We have always liked the look that a serve stand provides to a dining room. As you have probably seen at your local TJ Maxx or Marshalls, there are many options out there that may or may not work for the look you are going for. We decided to put a contemporary spin on the concept to provide an option that you can do yourself at home if you have the tools needed and are willing to take on the challenge. Another aspect that we like about this design is that you can use different wood species to better fit the exact style you are looking for.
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If you are like us, looking on Etsy or going to the store to browse things like serve stands can be an overwhelming task because there are so many options out there. Although we still love to window shop (let's be honest, who doesn't), we are now browsing to find inspiration for items that will make our home more inviting to guests while expressing the personalities of those that live in our home. Although it takes time, there is something about building heirloom-type items from your own hands. We hope that this blog post will give you the inspiration needed to try to build this design on your own. We can also build a serve stand to meet your desires if you feel that diving into a project like this is not something you are currently looking to do. Let us know if you need support or would like your own custom build.
Jointing and Planing Lumber
The cool thing about this project is that we were able to utilize some of our scrap walnut wood to create the chevron pattern in the center of the serve stand that was already planed down and ready to go. However, we did have to purchase some ash lumber from Wall's Lumber in Mayodan, North Carolina that needed to be jointed and planed. It is possible to buy lumber at a box store like Lowe's or Home Depot that has already gone through this process if you do not have a jointer or planer, but you will pay a premium for that lumber.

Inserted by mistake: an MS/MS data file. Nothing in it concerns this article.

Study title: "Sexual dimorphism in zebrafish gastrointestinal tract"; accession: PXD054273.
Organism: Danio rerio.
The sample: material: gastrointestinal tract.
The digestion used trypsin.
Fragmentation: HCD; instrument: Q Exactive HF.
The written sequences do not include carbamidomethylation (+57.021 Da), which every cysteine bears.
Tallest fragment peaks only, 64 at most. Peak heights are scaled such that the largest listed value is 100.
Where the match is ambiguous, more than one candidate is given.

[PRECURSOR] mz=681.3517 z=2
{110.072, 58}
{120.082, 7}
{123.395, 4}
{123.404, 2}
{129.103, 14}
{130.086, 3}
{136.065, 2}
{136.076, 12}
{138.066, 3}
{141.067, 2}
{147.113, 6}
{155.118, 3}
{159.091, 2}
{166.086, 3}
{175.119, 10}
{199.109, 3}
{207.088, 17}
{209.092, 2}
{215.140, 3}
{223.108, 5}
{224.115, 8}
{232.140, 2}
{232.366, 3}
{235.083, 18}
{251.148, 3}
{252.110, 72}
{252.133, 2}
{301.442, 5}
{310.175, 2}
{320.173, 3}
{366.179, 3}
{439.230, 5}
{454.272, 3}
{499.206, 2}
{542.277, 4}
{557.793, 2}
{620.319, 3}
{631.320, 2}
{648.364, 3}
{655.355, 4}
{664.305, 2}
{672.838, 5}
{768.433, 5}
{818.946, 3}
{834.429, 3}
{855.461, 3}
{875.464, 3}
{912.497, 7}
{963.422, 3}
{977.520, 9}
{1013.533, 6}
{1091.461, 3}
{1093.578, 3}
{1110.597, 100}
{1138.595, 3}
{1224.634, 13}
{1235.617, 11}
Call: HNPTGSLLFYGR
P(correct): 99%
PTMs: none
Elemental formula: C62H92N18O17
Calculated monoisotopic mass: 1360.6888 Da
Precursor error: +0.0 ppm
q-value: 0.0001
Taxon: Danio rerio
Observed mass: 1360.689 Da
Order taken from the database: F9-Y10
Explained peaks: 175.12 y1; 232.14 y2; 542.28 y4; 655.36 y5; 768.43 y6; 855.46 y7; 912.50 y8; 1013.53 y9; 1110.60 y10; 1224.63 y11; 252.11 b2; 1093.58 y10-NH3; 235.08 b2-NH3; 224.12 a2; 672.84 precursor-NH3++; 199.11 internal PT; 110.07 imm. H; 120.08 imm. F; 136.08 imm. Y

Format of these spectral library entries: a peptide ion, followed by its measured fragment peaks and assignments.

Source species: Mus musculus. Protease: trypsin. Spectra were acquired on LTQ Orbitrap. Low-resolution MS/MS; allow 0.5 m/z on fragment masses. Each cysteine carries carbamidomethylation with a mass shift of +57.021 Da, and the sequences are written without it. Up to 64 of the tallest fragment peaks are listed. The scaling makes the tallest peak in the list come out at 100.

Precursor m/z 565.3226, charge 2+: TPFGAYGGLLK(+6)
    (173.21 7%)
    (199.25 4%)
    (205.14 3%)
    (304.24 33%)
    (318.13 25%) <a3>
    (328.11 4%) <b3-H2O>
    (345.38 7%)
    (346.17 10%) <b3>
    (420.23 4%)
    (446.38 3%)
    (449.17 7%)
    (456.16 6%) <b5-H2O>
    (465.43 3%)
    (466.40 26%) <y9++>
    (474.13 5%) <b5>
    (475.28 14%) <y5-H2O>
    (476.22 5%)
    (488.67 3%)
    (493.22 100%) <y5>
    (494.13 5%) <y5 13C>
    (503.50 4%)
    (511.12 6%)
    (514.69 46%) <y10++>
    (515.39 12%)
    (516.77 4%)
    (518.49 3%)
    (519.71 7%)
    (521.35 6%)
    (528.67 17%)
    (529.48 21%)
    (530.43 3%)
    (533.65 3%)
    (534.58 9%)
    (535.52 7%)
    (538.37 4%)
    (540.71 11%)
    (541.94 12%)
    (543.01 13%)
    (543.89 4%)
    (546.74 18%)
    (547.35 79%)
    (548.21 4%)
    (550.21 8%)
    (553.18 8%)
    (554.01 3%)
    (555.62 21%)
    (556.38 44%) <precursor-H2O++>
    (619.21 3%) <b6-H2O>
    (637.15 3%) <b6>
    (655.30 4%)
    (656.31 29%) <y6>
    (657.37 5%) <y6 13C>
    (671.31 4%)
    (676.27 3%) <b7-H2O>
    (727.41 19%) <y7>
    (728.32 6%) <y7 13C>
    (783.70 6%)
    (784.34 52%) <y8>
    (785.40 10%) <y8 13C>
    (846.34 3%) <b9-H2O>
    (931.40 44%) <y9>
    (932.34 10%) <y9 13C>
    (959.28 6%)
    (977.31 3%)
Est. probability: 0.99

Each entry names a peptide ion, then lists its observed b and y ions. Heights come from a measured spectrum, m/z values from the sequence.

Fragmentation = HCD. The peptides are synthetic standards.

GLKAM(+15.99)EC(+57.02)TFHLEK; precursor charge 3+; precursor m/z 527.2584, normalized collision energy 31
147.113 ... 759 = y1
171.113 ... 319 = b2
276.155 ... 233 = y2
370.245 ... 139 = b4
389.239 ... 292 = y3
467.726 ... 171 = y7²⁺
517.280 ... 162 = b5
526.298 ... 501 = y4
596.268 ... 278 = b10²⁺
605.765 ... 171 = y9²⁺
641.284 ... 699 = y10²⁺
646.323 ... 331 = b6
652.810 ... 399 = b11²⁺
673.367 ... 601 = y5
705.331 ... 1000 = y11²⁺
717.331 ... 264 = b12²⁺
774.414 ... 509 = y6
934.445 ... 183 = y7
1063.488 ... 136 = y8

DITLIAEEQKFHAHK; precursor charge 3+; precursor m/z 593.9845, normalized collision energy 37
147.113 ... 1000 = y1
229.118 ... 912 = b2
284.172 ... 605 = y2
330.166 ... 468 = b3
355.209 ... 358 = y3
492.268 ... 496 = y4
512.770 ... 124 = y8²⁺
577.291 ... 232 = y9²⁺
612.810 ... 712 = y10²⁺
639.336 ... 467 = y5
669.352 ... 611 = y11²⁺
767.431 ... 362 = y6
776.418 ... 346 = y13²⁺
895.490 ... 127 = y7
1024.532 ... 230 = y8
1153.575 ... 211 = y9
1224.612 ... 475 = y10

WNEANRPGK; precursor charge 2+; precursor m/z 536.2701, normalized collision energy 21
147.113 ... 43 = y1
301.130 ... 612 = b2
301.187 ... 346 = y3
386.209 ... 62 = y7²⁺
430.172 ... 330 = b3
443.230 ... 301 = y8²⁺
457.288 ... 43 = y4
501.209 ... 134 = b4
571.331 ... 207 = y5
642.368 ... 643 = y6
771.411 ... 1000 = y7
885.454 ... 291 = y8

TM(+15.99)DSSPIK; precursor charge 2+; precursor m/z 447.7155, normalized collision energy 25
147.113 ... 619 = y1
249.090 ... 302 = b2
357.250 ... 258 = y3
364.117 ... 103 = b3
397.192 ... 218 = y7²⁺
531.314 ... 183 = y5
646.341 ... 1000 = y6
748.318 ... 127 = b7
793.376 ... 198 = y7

We start with putting the lumber through the jointer to create a smooth 90-degree edge on the lumber on two perpendicular sides. Depending on the lumber, this may take a few passes on each chosen side through the jointer to get the desired 90-degree edge.
We then planed down the lumber to a thickness slightly thicker than the thickness that we needed (thicker by around a 1/8") for the finished product; this allowed us to plane everything down one last time after everything was glued up. The planing process takes that rough-cut lumber and smooths it out so that the grain becomes apparent, making it ready for the next phase.
Although we already had a general idea of the overall design and dimensions that we wanted the serve stand to be prior to jointing and planing the ash lumber, we still had a little bit of planning to do to make sure we understood how the walnut would be put together in the center of two ash pieces to form the chevron pattern. We have found that not everything goes as planned (we have a long list of projects that haven't gone as planned), but spending quality time on this phase is important to mitigate those unplanned issues that will arise in just about every project.
Cutting Small Pieces to Size